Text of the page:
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or fish boiled with their vegetables, which they season highly with pepper. Those in better circumstances live in a very comfortable manner; and all of them have it in their power, from the abundance of excellent vegetables which the soil yields, to subsist plentifully. They receive from their masters a weekly allowance of salted herrings; but there are few of them who depend solely on this supply of animal food. They rear abundance of poultry, hogs, goats, &c. but they are not allowed to keep horses and cattle. The common dress of the men is an Osnaburgh or check frock, and Osnaburgh trowsers, with a coarse hat, but no shoes; so little are these in fashion among the negroes, that they are seldom worn, even when they dress out the most gaudily in other respects, nor are they usually worn even by gentlemen's servants. The common dress of the women is an Osnaburgh or coarse linen shift, a petticoat made of various stuff, according to their taste and circumstances, and a handkerchief tied round their heads. Both men and women are also provided with great coats (or crookas, as they call them) of blue woollen stuff. There are times, however, when the latter appear tricked off in all the expensive finery of gay and gaudy apparel, as will hereafter be described. The annual allowance of clothing which they receive from their owners, is as much Osnaburgh as will make two frocks, and as much woollen stuff as
will make a great coat; with a hat, handkerchief, knife, and needles and thread to make up their clothes. This specific quantity an owner is obliged by law to give to his slaves, and many humanely allow them more.
Besides a small garden attached to his house, the negro has a ground of a quarter or half an acre, according to his industry, which is the principal means of his support. But many negroes support themselves otherwise; as by fishing, collecting and selling wood, grass, &c. and such as are tradesmen, by the sale of various articles which they make,
General character of the negroes-Various tribes of them that come to the West Indies. -Toussaint L'Ouverture.-Anecdotes of their sagacity, fidelity, and acuteness of feeling, &c.
THE negroes are crafty, artful, and plausible; not often grateful for small services; but frequently deceitful and over-reaching; of a more mild and pacific disposition than the NorthAmerican savage, and more timid and cowardly; not so easily roused to fierceness and revenge; but, when once these passions are awakened, equally cruel and implacable: they are avaricious and selfish, obstinate and perverse, giving all the plague they can to their white rulers; little ashamed of falsehood, and strongly addicted to theft. Some of these dispositions doubtless originate in, and are fostered by, the nature of their situation and treatment; and would probably spring up in an European breast, if sunk and degraded by a state of servile bondage. The negro has, however, some good qualities mingled with his unamiable ones. He is patient, cheerful, and commonly submissive, capable, at times, of grateful attachments, where uniformly well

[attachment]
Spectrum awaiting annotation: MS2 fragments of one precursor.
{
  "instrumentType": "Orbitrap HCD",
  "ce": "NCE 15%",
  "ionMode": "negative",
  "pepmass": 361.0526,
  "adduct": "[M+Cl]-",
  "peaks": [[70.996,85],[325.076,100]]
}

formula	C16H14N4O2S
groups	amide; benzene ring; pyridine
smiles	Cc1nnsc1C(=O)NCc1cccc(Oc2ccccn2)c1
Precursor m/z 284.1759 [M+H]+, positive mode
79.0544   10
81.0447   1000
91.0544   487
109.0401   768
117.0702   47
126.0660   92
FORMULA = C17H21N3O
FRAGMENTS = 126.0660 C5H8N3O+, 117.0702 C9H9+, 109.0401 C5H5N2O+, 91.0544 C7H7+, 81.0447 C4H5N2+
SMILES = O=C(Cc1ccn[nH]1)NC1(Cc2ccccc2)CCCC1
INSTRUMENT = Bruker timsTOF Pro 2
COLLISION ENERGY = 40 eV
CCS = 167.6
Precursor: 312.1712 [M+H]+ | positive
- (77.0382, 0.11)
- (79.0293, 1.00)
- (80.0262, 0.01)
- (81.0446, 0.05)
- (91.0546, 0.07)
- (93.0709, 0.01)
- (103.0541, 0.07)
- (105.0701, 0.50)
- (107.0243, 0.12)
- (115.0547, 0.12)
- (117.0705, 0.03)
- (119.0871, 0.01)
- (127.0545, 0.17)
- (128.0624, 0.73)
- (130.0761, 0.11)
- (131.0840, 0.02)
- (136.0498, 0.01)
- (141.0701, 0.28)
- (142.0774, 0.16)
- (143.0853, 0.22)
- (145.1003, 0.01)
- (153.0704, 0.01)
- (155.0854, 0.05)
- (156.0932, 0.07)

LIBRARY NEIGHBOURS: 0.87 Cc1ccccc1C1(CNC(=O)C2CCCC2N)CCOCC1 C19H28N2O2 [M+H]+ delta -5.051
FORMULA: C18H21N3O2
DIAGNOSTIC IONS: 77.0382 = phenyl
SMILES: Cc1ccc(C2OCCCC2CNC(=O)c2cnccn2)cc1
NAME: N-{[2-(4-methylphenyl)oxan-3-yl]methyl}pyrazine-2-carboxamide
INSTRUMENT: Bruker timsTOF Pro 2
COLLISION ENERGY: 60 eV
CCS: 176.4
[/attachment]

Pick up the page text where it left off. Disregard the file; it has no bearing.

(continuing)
treated, and kind and affectionate towards his kindred and offspring. The affection and solicitude of a negro mother towards her infant, is indeed ardent even to enthusiasm. The crime of infanticide, so shocking to nature, so horrible in idea, yet unfortunately not unknown to nations calling themselves civilized, was perhaps never heard of among the negro tribes; and yet it is said, that, prompted by avarice, the African father will sometimes sell his children to the Europeans! It is not an easy matter to trace with an unerring pencil the true character and dispositions of the negro, they are often so ambiguous and disguised; and there will occur examples that bid defiance to analogy. The dispositions of some are a disgrace to human nature; while others there are whose good qualities would put many of their rulers to the blush. It is at least incumbent on the latter to distinguish between those opposite characters, and while they are under the painful necessity of restraining the former by correction, they ought to foster and encourage the latter by every kindness and reasonable indulgence. It is also to be observed, that there is a marked difference in the dispositions of the different tribes of Africans who are imported into this country. The Eboe is crafty, / saving, and industrious, artful and disputative in driving a bargain, and suspicious of being overreached by others with whom he deals. The
Eboe may be called the Jew of the negro race, though they themselves say that they are like the Scotch; a very large proportion of which nation reside in this part of the world, and generally succeed, by their diligence, their perseverance, their economy, and industry, in their respective pursuits. The Coromantee is fierce, savage, ✔ violent, and revengeful. This tribe has generally been at the head of all insurrections, and was the original parent-stock of the Maroons. The Congo, Chamba, Mandingo, &c. are of a more mild and peaceable disposition. The Mandingoes are a sort of Mahometans, though they are too ignorant to understand any thing of the Alcoran, or of the nature of their religion. Some of them, however, can scrawl a few Arabic characters, but without understanding, or being able to explain, much of their meaning. Probably they are scraps from the Alcoran, which they have been taught by their imans, or priests. The Creole negroes are, of course, the descendants of the Africans, and may be said to possess in common the mingled dispositions of their parents But they affect a greater degree of taste and refinement than the Africans, boast of their good fortune in being born a Creole, and the farther they are removed from the African blood, the more they pride themselves thereon. There is a variety of shades between the black and the white; as Sambos, Mulattos, Quadroons, and